Allergan

Annual meeting: May 5

Both ISS and Glass Lewis recommended that shareholders vote against pay on the advisory vote at Allergan, for a number of excellent reasons. One prime example is the fact that, CEO Brenton Sanders received an extraordinary $20 million dollar bonus – but no equity awards – as part of his pay package.

However, I want to write today about a somewhat obscure and offensive elements of pay practices that was one rationale for the recommendation: the tax gross-up. (Skip the next five paragraphs if you know already know all you ever want to know about how tax policies are manipulated in favor of executives.)

The tax gross-up is often referred to in the shorthand of tax code jargon it was a response to, Section 280G, and it is a lesson on the unintended consequences of trying to reform pay legislatively. The creators of the rule had every good intention. They saw excessive severance packages and decided, essentially, “Let’s come up with a really costly punishment for executives and companies who have ridiculous obscenely high golden parachute severance packages for CEOs.” So an excise tax, a big extra tax, was set on any package over three times five-year average pay. Not only would the executive have to pay the tax, the company would lose the tax deduction.

Though three years of pay seems like more than enough to cushion a transition to the next job for most of us, it wasn’t enough for many executives. Severance packages grew, and language that seemed insignificant (let’s say “3 times salary and highest bonus instead of most recent bonus”), had significant consequences. Compensation consultations came up with a solution: the tax gross-up. Employment contracts began to include language that said that in addition to the severance payment itself, the company would pay taxes on the payment — or gross up the package –and taxes on the taxes, until the CEO was “made whole.”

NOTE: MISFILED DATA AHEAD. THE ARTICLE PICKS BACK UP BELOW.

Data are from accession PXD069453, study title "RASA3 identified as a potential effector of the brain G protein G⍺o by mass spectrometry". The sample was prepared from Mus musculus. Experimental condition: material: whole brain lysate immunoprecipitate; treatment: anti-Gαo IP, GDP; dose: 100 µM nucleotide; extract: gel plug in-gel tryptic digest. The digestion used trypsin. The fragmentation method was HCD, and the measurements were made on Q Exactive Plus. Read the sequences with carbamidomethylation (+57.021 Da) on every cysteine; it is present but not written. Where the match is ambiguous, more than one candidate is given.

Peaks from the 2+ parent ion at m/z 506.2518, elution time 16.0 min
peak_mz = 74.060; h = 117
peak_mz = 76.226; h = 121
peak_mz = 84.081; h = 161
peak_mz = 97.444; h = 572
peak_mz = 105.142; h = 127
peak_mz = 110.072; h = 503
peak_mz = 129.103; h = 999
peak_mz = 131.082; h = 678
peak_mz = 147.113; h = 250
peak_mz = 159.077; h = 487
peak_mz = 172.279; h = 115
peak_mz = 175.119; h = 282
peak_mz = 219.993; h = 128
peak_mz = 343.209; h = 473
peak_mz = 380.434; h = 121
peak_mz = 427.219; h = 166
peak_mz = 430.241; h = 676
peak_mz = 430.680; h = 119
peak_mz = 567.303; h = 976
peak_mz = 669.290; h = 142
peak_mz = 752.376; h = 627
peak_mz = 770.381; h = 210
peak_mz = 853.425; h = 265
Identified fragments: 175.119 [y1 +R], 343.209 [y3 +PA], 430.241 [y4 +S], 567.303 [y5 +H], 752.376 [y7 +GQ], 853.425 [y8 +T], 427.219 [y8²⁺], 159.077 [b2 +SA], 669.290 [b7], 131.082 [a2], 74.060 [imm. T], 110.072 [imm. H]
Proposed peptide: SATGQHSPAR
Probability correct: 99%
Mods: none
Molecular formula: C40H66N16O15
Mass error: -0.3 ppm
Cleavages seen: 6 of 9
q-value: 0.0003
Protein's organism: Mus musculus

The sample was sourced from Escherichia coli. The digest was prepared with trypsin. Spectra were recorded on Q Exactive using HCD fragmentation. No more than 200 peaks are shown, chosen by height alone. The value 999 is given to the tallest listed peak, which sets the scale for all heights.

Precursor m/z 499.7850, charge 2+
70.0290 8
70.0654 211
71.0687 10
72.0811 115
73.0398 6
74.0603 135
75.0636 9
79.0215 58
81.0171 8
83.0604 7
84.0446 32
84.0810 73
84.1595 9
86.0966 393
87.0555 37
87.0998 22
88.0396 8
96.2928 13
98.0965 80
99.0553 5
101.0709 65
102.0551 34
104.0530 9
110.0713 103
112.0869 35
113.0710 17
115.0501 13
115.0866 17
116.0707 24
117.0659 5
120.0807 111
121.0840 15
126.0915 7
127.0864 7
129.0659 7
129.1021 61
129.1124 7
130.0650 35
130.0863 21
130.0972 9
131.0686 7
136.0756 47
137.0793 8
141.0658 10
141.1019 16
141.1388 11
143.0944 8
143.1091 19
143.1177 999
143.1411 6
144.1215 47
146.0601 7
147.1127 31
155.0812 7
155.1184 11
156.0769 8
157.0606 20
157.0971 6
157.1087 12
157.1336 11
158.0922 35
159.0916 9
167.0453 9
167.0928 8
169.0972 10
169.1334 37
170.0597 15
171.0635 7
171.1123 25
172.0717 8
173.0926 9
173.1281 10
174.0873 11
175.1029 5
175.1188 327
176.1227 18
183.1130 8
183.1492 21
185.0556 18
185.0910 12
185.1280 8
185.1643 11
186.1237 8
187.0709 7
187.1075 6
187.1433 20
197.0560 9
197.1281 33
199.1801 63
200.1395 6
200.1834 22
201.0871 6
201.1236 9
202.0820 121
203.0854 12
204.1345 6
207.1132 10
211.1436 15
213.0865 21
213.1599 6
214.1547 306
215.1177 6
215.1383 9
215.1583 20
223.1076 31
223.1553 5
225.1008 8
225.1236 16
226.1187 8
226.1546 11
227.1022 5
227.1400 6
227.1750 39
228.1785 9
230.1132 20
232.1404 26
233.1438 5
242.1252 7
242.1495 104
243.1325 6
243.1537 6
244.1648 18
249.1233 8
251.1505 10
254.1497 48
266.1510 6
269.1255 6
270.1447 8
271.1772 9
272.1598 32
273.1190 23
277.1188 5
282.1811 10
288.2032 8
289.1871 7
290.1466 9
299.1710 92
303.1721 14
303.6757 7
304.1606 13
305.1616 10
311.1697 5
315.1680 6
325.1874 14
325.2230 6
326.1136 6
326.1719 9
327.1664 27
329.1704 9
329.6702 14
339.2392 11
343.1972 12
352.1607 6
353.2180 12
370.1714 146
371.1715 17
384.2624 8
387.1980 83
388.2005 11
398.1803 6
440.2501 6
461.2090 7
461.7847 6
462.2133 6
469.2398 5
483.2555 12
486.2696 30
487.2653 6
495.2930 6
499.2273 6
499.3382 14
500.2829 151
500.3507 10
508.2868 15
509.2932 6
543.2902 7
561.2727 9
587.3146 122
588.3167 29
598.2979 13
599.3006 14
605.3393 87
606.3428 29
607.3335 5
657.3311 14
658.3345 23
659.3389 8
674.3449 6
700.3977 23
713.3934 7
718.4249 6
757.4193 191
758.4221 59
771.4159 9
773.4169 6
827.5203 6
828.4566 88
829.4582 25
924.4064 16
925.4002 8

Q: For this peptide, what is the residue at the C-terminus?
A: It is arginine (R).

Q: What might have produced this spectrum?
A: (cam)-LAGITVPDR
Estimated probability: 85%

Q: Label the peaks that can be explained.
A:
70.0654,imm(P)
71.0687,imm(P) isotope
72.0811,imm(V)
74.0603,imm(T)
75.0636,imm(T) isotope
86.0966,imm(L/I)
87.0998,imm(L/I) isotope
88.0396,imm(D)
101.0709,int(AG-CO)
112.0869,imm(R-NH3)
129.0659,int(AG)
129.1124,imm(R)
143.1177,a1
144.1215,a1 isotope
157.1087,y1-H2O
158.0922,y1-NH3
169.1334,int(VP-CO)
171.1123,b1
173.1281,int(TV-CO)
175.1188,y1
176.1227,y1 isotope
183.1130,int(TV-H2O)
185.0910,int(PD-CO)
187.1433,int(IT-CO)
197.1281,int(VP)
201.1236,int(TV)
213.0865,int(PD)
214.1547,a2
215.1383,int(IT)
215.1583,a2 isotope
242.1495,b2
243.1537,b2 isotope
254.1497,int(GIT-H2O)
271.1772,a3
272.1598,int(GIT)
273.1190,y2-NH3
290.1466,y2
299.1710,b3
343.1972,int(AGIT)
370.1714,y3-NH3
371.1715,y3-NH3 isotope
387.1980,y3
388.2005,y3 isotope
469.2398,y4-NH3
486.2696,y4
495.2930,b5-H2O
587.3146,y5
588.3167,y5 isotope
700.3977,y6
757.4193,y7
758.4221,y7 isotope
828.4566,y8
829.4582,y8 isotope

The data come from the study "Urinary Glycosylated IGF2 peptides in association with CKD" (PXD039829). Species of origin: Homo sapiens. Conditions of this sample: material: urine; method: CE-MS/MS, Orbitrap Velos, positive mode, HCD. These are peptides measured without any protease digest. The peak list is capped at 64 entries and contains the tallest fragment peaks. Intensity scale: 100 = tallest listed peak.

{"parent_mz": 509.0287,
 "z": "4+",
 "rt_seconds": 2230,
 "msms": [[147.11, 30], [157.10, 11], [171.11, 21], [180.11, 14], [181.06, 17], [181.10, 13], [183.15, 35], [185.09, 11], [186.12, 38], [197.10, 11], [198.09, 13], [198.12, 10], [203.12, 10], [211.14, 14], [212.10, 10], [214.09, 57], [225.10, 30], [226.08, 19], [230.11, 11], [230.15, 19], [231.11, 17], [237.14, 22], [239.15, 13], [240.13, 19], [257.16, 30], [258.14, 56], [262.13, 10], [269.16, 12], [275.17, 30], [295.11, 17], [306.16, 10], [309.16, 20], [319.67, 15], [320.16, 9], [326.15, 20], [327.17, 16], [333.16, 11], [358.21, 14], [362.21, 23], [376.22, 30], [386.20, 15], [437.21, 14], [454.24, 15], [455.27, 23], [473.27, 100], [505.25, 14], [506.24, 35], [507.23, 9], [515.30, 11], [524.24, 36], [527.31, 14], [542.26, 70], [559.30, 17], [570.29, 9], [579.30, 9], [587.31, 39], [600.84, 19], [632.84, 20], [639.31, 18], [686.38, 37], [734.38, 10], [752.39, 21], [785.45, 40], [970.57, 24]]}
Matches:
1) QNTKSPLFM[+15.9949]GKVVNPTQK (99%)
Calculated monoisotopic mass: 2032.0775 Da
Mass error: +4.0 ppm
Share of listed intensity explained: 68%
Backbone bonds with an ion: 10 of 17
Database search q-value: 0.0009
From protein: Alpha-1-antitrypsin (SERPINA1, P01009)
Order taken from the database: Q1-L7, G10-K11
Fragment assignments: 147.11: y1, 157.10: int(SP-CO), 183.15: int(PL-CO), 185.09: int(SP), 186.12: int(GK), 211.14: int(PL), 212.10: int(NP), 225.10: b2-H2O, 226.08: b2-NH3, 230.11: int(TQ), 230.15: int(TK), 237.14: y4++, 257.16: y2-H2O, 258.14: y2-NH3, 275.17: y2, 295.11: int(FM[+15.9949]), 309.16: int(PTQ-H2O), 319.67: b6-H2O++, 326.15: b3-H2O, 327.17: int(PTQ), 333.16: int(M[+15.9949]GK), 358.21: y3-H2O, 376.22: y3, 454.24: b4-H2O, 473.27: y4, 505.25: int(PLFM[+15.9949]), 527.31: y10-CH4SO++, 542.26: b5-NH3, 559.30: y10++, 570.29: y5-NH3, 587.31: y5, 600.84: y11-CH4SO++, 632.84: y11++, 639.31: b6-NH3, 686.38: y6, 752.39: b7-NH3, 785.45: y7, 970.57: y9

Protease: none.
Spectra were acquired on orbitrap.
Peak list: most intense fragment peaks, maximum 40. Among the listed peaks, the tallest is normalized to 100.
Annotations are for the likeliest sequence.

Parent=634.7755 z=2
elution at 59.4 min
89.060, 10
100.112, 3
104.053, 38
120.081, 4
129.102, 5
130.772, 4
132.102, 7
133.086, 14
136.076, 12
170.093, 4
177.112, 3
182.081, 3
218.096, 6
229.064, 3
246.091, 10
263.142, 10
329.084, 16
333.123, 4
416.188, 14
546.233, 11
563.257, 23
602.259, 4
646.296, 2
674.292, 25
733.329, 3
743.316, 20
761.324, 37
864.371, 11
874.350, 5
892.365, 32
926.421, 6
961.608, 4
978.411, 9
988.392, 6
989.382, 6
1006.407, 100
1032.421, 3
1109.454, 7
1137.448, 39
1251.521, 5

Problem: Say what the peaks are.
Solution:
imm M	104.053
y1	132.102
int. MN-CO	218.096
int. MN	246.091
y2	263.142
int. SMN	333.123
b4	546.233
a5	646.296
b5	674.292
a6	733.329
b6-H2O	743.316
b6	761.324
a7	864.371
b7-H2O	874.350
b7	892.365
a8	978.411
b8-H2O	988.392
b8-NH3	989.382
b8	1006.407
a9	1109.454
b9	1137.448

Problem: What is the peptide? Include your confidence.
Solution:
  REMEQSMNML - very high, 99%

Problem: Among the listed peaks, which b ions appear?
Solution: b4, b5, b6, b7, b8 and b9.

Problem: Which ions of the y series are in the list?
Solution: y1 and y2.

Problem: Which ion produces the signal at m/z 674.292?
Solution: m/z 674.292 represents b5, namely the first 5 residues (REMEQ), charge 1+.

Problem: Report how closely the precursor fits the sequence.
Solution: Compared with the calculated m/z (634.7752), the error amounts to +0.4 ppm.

The practice spread like wildfire, and for the most part shareholders were unaware of the cost or the extent of the practice. That changed in 2006 when enhanced disclosure required companies to estimate the costs of such packages. Following the revelations of the astonishing amounts involved, institutional investors pushed back. Some filed shareholder proposals, which gained support every year. When “say on pay” joined the scene, proxy advisory services identified the presence of such a loophole in an employment contract as a problematic practice and began voting against pay at such companies.

And nearly as quickly as it spread, the practice began to disappear. Company after company took such language out of contracts (sometimes giving executives an incentive to sign a new contract). The common formulation of “What we do” and “What we don’t do” proudly trumpeted the removal of the gross-ups.

It seemed as if reform was happening, but in some cases the reform was a mirage. There was nothing enforceable in these policy changes. Occasionally lately, we’ve noticed that when a merger takes place the board reverses its previous policy and adds gross-ups back in.

This brings us back to Allergan, and its own self-justifying support of the practice. As the now-cancelled merger with Pfizer approached, the company added the provisions to contracts. In an SEC filing disparaging the proxy advisors Allergan argues that they don’t normally have such tax reimbursement “arrangements in the ordinary course” but added them just for the upcoming merger. Now recall that such provisions are only triggered in a merger.

In other words, we’ll only put this bad practice on the books when it help our executives get more money.
I expect the vote against pay at Allergan to be high this year.